MongoDB is for small and large databases. It's a fast and inexpensive database.

  • Free for the first million reads.

  • Then, for each million reads, you must pay $0.10.

MongoDB's free plan has:

  • Encryption from end to end

  • Continual authentication

  • field-level client-side encryption

If you have a large database, you can easily connect MongoDB to Webflow to bypass CMS limits.

Automation — Zapier

Time-saving tip: automate repetitive chores.

Zapier simplifies life.

Zapier syncs and connects your favorite apps to do impossibly awesome things.

If your online store is connected to Zapier, a customer's purchase can trigger a number of automated actions, such as:

  1. The customer is being added to an email chain.

  2. Put the information in your Airtable.

  3. Send a pre-programmed postcard to the customer.

  4. Alexa, set the color of your smart lights to purple.

Zapier scales when you do.

Email & SMS marketing — Omnisend

Email and SMS marketing campaigns.

Omnisend

This is an excellent Mailchimp option for magical emails. Omnisend's processes simplify email automation.

I love the interface's cleanliness.

Omnisend's free tier includes web push notifications.

Send up to:

  • 500 emails per month

  • 60 maximum SMSs

  • 500 Web Push Maximum

Forms and surveys — Tally

Create flexible forms that people enjoy.

Typeform is clean but restricting. Sometimes you need to add many questions. Tally's needed sometimes.

Tally is flexible and cheaper than Typeform.

99% of Tally's features are free and unrestricted, including:

  • Unlimited forms

  • Countless submissions

  • Collect payments

  • File upload

Tally lets you examine what individuals contributed to forms before submitting them to see where they get stuck.

Airtable and Zapier connectors automate things further. If you pay, you can apply custom CSS to fit your brand.

See.

Free tools are the greatest.

Let's use them to launch a startup.

The Verge

The Verge

2 years ago

Bored Ape Yacht Club creator raises $450 million at a $4 billion valuation.

Yuga Labs, owner of three of the biggest NFT brands on the market, announced today a $450 million funding round. The money will be used to create a media empire based on NFTs, starting with games and a metaverse project.

The team's Otherside metaverse project is an MMORPG meant to connect the larger NFT universe. They want to create “an interoperable world” that is “gamified” and “completely decentralized,” says Wylie Aronow, aka Gordon Goner, co-founder of Bored Ape Yacht Club. “We think the real Ready Player One experience will be player run.”

Just a few weeks ago, Yuga Labs announced the acquisition of CryptoPunks and Meebits from Larva Labs. The deal brought together three of the most valuable NFT collections, giving Yuga Labs more IP to work with when developing games and metaverses. Last week, ApeCoin was launched as a cryptocurrency that will be governed independently and used in Yuga Labs properties.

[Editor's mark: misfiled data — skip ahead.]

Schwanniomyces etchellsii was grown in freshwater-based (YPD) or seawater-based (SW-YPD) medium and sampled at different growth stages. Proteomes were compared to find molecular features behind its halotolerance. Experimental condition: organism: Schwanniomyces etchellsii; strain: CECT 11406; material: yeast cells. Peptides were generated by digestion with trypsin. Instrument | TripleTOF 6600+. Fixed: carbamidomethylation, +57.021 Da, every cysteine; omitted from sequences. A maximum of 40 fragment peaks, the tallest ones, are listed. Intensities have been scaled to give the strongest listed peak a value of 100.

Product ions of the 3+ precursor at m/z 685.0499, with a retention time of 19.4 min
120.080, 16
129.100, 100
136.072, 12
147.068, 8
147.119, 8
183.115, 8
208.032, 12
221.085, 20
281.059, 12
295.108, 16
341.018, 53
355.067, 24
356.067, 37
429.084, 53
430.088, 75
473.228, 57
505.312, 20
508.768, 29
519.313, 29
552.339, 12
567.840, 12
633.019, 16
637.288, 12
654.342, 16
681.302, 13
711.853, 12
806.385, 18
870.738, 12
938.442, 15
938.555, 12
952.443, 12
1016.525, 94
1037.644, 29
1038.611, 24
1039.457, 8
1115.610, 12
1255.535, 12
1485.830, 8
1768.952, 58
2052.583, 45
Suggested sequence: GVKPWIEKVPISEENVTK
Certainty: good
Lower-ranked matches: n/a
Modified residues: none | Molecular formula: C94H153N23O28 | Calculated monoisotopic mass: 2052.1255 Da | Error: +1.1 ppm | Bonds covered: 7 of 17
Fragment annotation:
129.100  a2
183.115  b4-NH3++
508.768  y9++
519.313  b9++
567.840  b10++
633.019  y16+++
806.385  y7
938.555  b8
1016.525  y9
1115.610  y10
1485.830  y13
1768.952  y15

Otherside will be developed by “a few different game studios,” says Yuga Labs CEO Nicole Muniz. The company plans to create development tools that allow NFTs from other projects to work inside their world. “We're welcoming everyone into a walled garden.”

However, Yuga Labs believes that other companies are approaching metaverse projects incorrectly, allowing the startup to stand out. People won't bond spending time in a virtual space with nothing going on, says Yuga Labs co-founder Greg Solano, aka Gargamel. Instead, he says, people bond when forced to work together.

In order to avoid getting smacked, Solano advises making friends. “We don't think a Zoom chat and walking around saying ‘hi' creates a deep social experience.” Yuga Labs refused to provide a release date for Otherside. Later this year, a play-to-win game is planned.

The funding round was led by Andreessen Horowitz, a major investor in the Web3 space. It previously backed OpenSea and Coinbase. Animoca Brands, Coinbase, and MoonPay are among those who have invested. Andreessen Horowitz general partner Chris Lyons will join Yuga Labs' board. The Financial Times broke the story last month.

"META IS A DOMINANT DIGITAL EXPERIENCE PROVIDER IN A DYSTOPIAN FUTURE."

This emerging [Web3] ecosystem is important to me, as it is to companies like Meta,” Chris Dixon, head of Andreessen Horowitz's crypto arm, tells The Verge. “In a dystopian future, Meta is the dominant digital experience provider, and it controls all the money and power.” (Andreessen Horowitz co-founder Marc Andreessen sits on Meta's board and invested early in Facebook.)

Yuga Labs has been profitable so far. According to a leaked pitch deck, the company made $137 million last year, primarily from its NFT brands, with a 95% profit margin. (Yuga Labs declined to comment on deck figures.)

But the company has built little so far. According to OpenSea data, it has only released one game for a limited time. That means Yuga Labs gets hundreds of millions of dollars to build a gaming company from scratch, based on a hugely lucrative art project.

Investors fund Yuga Labs based on its success. That's what they did, says Dixon, “they created a culture phenomenon”. But ultimately, the company is betting on the same thing that so many others are: that a metaverse project will be the next big thing. Now they must construct it.